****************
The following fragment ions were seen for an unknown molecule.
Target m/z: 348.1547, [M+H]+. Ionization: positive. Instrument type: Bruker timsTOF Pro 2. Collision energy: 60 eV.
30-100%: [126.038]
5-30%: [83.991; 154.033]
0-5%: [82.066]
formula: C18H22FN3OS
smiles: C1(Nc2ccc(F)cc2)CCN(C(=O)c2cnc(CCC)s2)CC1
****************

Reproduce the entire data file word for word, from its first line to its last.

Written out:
The following fragment ions were seen for an unknown molecule.
Target m/z: 348.1547, [M+H]+. Ionization: positive. Instrument type: Bruker timsTOF Pro 2. Collision energy: 60 eV.
30-100%: [126.038]
5-30%: [83.991; 154.033]
0-5%: [82.066]
formula: C18H22FN3OS
smiles: C1(Nc2ccc(F)cc2)CCN(C(=O)c2cnc(CCC)s2)CC1